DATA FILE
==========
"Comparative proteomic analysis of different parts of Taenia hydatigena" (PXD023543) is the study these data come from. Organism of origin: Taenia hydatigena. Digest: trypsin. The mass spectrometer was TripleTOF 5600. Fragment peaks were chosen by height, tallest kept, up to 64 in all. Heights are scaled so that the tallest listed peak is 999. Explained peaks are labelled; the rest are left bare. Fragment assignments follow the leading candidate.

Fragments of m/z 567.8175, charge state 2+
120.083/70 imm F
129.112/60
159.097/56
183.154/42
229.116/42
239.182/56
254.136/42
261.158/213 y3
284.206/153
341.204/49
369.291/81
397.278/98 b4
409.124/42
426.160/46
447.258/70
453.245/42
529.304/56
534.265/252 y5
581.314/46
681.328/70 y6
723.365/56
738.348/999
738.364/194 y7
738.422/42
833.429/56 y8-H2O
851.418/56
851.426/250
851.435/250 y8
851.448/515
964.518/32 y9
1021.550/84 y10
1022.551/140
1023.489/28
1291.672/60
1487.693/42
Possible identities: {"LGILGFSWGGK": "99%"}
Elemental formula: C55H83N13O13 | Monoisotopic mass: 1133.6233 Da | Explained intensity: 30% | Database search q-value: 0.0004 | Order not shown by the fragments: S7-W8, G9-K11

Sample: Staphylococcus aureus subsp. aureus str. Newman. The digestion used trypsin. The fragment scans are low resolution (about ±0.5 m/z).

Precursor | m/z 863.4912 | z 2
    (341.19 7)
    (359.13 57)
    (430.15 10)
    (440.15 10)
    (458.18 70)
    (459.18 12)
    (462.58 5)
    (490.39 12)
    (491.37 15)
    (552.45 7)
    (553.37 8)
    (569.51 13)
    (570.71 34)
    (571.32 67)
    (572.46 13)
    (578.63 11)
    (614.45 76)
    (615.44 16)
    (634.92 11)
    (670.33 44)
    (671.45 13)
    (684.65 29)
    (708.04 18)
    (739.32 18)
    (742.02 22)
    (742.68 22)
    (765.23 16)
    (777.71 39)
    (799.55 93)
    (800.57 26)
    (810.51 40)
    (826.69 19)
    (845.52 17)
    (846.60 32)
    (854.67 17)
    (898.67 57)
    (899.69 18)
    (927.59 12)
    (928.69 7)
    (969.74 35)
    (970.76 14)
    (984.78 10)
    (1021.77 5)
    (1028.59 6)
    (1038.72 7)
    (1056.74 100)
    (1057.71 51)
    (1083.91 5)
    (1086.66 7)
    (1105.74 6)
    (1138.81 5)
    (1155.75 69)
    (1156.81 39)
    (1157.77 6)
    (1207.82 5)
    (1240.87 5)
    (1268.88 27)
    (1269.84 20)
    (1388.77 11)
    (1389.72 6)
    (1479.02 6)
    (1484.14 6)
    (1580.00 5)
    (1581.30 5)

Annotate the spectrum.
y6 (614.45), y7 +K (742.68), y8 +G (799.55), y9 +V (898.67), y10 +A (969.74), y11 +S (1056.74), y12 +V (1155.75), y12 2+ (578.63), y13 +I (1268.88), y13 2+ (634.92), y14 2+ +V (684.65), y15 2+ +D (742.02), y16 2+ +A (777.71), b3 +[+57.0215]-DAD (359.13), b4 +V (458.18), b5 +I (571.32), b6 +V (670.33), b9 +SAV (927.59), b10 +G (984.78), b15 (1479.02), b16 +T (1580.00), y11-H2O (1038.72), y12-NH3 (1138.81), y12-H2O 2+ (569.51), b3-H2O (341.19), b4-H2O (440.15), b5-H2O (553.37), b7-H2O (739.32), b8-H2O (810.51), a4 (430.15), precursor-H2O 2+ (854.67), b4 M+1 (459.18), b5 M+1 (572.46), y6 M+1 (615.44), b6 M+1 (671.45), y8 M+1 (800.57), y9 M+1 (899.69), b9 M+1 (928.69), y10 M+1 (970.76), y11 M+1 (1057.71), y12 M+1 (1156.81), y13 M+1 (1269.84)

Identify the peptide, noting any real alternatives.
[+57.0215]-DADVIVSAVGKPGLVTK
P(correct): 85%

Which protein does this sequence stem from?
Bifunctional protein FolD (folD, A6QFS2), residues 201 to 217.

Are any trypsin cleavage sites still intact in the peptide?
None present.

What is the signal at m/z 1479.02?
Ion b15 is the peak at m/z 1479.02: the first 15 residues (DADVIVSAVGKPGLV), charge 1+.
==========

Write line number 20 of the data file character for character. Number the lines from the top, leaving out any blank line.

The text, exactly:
534.265/252 y5